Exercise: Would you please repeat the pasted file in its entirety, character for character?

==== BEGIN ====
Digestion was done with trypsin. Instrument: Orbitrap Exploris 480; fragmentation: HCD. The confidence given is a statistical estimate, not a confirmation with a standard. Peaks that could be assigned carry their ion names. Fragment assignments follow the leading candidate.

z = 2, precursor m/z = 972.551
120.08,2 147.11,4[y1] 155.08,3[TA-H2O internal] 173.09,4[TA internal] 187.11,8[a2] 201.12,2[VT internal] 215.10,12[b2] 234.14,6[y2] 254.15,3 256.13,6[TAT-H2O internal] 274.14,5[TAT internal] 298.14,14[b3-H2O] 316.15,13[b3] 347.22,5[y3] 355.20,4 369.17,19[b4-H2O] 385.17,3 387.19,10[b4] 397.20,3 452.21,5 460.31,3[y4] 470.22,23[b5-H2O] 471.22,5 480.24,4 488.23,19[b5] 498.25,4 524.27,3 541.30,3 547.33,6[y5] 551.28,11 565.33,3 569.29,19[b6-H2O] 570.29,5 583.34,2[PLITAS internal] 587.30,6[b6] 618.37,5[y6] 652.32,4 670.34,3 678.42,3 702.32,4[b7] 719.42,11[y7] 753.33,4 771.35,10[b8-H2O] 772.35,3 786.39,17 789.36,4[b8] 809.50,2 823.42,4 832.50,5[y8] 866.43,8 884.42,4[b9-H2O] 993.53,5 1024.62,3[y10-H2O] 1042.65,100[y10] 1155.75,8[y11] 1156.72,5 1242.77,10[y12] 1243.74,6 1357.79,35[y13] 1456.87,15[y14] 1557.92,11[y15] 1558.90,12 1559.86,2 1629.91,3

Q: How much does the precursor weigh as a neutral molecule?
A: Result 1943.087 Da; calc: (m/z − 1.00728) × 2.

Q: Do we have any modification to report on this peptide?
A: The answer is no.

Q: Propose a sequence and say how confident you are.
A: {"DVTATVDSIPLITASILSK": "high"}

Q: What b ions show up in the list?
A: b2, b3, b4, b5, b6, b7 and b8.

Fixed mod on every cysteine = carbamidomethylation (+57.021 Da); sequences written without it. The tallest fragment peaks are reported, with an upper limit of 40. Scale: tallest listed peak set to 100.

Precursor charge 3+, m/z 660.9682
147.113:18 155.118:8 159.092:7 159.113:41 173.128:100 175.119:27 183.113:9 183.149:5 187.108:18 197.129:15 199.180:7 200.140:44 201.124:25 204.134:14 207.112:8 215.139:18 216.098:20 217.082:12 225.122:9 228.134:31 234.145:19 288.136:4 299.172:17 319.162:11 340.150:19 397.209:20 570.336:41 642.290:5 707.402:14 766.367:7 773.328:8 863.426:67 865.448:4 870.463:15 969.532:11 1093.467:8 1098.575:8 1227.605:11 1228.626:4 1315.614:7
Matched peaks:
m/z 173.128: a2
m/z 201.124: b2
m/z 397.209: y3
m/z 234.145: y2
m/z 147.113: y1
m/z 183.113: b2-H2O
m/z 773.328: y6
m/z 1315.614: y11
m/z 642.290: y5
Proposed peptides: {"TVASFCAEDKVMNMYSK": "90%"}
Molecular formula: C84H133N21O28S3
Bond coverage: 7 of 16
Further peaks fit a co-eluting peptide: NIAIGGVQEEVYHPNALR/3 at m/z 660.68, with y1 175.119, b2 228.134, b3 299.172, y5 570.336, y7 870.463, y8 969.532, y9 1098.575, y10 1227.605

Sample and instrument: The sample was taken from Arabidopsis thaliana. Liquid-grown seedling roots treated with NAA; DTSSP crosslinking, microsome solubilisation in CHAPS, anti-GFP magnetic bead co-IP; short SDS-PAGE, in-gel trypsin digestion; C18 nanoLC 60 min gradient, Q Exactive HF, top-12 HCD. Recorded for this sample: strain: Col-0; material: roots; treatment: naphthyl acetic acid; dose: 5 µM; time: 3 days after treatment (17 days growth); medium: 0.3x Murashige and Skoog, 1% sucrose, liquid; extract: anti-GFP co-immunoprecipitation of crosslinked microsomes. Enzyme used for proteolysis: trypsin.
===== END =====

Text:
Digestion was done with trypsin. Instrument: Orbitrap Exploris 480; fragmentation: HCD. The confidence given is a statistical estimate, not a confirmation with a standard. Peaks that could be assigned carry their ion names. Fragment assignments follow the leading candidate.

z = 2, precursor m/z = 972.551
120.08,2 147.11,4[y1] 155.08,3[TA-H2O internal] 173.09,4[TA internal] 187.11,8[a2] 201.12,2[VT internal] 215.10,12[b2] 234.14,6[y2] 254.15,3 256.13,6[TAT-H2O internal] 274.14,5[TAT internal] 298.14,14[b3-H2O] 316.15,13[b3] 347.22,5[y3] 355.20,4 369.17,19[b4-H2O] 385.17,3 387.19,10[b4] 397.20,3 452.21,5 460.31,3[y4] 470.22,23[b5-H2O] 471.22,5 480.24,4 488.23,19[b5] 498.25,4 524.27,3 541.30,3 547.33,6[y5] 551.28,11 565.33,3 569.29,19[b6-H2O] 570.29,5 583.34,2[PLITAS internal] 587.30,6[b6] 618.37,5[y6] 652.32,4 670.34,3 678.42,3 702.32,4[b7] 719.42,11[y7] 753.33,4 771.35,10[b8-H2O] 772.35,3 786.39,17 789.36,4[b8] 809.50,2 823.42,4 832.50,5[y8] 866.43,8 884.42,4[b9-H2O] 993.53,5 1024.62,3[y10-H2O] 1042.65,100[y10] 1155.75,8[y11] 1156.72,5 1242.77,10[y12] 1243.74,6 1357.79,35[y13] 1456.87,15[y14] 1557.92,11[y15] 1558.90,12 1559.86,2 1629.91,3

Q: How much does the precursor weigh as a neutral molecule?
A: Result 1943.087 Da; calc: (m/z − 1.00728) × 2.

Q: Do we have any modification to report on this peptide?
A: The answer is no.

Q: Propose a sequence and say how confident you are.
A: {"DVTATVDSIPLITASILSK": "high"}

Q: What b ions show up in the list?
A: b2, b3, b4, b5, b6, b7 and b8.

Fixed mod on every cysteine = carbamidomethylation (+57.021 Da); sequences written without it. The tallest fragment peaks are reported, with an upper limit of 40. Scale: tallest listed peak set to 100.

Precursor charge 3+, m/z 660.9682
147.113:18 155.118:8 159.092:7 159.113:41 173.128:100 175.119:27 183.113:9 183.149:5 187.108:18 197.129:15 199.180:7 200.140:44 201.124:25 204.134:14 207.112:8 215.139:18 216.098:20 217.082:12 225.122:9 228.134:31 234.145:19 288.136:4 299.172:17 319.162:11 340.150:19 397.209:20 570.336:41 642.290:5 707.402:14 766.367:7 773.328:8 863.426:67 865.448:4 870.463:15 969.532:11 1093.467:8 1098.575:8 1227.605:11 1228.626:4 1315.614:7
Matched peaks:
m/z 173.128: a2
m/z 201.124: b2
m/z 397.209: y3
m/z 234.145: y2
m/z 147.113: y1
m/z 183.113: b2-H2O
m/z 773.328: y6
m/z 1315.614: y11
m/z 642.290: y5
Proposed peptides: {"TVASFCAEDKVMNMYSK": "90%"}
Molecular formula: C84H133N21O28S3
Bond coverage: 7 of 16
Further peaks fit a co-eluting peptide: NIAIGGVQEEVYHPNALR/3 at m/z 660.68, with y1 175.119, b2 228.134, b3 299.172, y5 570.336, y7 870.463, y8 969.532, y9 1098.575, y10 1227.605

Sample and instrument: The sample was taken from Arabidopsis thaliana. Liquid-grown seedling roots treated with NAA; DTSSP crosslinking, microsome solubilisation in CHAPS, anti-GFP magnetic bead co-IP; short SDS-PAGE, in-gel trypsin digestion; C18 nanoLC 60 min gradient, Q Exactive HF, top-12 HCD. Recorded for this sample: strain: Col-0; material: roots; treatment: naphthyl acetic acid; dose: 5 µM; time: 3 days after treatment (17 days growth); medium: 0.3x Murashige and Skoog, 1% sucrose, liquid; extract: anti-GFP co-immunoprecipitation of crosslinked microsomes. Enzyme used for proteolysis: trypsin.